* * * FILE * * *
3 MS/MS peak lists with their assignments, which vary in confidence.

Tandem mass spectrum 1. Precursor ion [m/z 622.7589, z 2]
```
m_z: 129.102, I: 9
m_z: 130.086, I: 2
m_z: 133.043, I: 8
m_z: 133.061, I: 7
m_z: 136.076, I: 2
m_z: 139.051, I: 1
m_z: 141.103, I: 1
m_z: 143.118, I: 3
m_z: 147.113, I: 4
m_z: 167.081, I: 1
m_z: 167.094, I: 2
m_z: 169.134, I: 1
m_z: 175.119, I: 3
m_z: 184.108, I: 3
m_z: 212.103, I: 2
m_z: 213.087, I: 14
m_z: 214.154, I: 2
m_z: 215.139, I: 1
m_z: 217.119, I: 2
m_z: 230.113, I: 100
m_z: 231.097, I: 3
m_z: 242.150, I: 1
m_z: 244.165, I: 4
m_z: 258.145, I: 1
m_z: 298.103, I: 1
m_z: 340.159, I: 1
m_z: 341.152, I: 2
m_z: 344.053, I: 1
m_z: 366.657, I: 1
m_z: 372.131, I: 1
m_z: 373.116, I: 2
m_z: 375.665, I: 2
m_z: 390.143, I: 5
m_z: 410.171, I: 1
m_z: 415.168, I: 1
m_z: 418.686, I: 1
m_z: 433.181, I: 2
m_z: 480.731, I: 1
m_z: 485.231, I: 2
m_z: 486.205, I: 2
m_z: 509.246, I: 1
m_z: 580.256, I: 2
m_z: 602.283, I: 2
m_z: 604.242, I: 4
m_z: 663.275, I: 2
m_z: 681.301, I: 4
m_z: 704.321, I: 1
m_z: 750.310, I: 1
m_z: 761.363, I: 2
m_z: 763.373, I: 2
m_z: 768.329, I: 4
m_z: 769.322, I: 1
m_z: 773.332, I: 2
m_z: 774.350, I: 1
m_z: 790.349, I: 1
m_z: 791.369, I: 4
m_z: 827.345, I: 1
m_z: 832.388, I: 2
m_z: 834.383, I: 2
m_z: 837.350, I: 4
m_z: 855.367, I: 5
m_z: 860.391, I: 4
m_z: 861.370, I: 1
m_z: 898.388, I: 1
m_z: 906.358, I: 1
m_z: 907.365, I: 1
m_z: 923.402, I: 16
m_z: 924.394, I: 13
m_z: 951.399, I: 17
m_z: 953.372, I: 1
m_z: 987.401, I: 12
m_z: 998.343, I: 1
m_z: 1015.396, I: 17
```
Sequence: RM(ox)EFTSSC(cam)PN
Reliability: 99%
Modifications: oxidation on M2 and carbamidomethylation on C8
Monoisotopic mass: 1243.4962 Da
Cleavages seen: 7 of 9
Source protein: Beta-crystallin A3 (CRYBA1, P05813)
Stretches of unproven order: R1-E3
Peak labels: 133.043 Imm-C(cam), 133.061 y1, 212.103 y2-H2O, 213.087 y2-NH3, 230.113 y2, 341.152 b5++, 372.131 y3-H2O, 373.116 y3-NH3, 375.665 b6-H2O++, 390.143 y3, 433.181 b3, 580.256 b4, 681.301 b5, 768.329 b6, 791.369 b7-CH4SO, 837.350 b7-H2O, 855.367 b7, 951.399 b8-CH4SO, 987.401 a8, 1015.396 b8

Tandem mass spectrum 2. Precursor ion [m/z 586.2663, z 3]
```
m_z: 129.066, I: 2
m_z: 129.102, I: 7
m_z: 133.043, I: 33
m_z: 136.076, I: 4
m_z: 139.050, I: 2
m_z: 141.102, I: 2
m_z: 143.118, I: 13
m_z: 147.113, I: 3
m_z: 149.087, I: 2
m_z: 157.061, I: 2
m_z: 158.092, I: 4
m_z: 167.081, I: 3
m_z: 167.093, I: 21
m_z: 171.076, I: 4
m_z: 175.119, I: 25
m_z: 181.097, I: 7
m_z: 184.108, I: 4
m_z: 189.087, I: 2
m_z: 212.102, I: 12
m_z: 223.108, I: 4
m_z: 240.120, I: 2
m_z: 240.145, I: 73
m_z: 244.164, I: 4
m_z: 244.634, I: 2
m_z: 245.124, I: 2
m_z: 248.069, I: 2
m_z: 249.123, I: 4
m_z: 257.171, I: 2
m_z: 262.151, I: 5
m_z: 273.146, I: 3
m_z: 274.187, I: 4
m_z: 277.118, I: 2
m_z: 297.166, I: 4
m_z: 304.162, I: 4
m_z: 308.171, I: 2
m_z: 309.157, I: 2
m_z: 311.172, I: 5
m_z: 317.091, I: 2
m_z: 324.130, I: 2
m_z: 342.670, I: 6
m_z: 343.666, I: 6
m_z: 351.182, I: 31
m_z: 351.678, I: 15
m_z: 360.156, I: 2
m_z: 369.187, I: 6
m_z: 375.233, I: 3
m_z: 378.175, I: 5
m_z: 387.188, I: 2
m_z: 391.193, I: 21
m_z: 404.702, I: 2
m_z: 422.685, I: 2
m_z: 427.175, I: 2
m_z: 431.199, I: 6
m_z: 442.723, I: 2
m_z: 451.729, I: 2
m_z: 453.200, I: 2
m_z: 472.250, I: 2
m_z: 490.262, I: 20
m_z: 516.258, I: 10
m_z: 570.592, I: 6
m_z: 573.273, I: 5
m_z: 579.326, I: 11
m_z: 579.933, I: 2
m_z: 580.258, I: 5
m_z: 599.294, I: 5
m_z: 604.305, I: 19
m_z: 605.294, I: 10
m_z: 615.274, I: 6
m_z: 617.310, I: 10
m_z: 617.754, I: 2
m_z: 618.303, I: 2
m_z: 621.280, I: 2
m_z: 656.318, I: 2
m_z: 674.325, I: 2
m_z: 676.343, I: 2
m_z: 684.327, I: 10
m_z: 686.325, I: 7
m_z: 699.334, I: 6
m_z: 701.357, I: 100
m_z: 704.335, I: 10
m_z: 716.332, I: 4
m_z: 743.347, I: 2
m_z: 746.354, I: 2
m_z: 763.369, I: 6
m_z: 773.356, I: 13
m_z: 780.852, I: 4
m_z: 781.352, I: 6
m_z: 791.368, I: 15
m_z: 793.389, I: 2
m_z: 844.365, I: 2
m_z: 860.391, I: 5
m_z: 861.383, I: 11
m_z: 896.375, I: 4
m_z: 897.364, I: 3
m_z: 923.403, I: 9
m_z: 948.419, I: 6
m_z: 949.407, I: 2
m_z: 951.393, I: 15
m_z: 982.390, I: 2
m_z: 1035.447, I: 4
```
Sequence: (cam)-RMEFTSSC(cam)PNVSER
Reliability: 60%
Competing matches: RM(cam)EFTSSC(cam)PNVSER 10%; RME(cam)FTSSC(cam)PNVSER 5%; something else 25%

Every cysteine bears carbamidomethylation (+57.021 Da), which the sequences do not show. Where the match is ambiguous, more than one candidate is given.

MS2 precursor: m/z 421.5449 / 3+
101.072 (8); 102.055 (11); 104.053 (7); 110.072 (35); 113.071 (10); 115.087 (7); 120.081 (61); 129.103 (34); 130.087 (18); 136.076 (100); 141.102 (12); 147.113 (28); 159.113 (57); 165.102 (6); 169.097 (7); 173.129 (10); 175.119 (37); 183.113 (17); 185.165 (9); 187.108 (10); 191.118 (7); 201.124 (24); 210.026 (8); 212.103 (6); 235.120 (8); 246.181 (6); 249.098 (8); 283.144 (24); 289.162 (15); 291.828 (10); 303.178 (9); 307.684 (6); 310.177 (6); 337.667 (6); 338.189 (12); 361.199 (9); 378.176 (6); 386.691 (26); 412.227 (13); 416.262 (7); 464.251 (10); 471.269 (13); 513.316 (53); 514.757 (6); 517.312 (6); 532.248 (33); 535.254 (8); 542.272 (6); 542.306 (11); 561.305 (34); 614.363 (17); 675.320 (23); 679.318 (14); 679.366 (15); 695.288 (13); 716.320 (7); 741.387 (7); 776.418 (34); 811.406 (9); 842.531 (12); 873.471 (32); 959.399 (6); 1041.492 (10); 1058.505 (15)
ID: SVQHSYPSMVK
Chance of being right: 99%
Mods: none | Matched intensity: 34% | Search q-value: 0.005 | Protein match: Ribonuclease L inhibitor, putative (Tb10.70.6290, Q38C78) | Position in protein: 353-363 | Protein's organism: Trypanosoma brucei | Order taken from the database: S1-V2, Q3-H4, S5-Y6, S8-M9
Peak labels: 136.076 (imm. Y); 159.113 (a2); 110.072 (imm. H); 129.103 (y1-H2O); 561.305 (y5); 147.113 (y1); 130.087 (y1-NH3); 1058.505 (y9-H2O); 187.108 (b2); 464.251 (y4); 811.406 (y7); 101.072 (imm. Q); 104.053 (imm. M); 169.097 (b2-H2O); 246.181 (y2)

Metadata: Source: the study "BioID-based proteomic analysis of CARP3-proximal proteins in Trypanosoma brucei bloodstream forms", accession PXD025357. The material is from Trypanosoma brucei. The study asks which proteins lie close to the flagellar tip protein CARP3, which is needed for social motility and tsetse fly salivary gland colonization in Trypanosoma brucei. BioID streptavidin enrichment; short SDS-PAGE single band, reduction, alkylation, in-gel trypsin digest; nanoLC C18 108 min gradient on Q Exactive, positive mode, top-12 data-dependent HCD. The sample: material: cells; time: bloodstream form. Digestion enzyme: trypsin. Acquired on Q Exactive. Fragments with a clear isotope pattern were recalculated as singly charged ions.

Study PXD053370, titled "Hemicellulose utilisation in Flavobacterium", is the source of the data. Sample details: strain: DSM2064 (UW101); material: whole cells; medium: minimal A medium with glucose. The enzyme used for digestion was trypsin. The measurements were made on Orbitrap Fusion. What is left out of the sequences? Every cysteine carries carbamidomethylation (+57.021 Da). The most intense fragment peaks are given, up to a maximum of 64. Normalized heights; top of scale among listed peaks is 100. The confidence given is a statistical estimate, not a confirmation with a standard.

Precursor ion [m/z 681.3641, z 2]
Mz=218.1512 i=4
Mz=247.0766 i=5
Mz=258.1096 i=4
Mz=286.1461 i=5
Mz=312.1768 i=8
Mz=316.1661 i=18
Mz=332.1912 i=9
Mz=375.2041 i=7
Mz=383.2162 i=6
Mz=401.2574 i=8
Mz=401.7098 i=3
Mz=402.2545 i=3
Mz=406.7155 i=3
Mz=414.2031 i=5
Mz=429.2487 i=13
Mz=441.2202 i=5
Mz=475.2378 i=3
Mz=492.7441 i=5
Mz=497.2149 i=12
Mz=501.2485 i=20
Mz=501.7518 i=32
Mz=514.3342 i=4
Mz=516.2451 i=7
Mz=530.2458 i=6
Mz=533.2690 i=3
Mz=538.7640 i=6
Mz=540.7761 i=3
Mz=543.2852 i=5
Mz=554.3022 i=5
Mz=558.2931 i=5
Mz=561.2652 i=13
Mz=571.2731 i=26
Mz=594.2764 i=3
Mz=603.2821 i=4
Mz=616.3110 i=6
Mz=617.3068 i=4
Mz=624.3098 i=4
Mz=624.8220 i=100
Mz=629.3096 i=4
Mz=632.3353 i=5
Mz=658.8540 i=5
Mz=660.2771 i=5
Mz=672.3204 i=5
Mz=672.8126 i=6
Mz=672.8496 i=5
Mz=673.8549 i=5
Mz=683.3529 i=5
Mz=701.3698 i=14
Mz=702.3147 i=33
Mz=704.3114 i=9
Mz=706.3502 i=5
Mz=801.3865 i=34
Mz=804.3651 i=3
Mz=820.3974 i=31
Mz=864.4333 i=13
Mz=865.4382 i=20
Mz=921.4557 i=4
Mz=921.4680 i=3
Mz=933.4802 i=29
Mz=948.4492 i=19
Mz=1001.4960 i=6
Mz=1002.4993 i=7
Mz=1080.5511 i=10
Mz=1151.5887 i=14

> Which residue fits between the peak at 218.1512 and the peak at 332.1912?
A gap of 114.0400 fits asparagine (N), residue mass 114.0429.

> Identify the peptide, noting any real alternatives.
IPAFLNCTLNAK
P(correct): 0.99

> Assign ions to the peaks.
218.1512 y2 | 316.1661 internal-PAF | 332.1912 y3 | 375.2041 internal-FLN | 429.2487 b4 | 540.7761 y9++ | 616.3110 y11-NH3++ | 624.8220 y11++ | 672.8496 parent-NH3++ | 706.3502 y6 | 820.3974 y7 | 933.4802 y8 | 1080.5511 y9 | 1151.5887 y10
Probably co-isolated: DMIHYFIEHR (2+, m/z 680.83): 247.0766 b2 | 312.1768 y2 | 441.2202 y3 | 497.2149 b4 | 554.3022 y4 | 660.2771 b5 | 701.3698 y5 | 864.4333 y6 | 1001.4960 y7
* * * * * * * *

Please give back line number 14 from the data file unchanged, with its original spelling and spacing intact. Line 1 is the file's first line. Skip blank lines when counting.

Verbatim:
m_z: 167.094, I: 2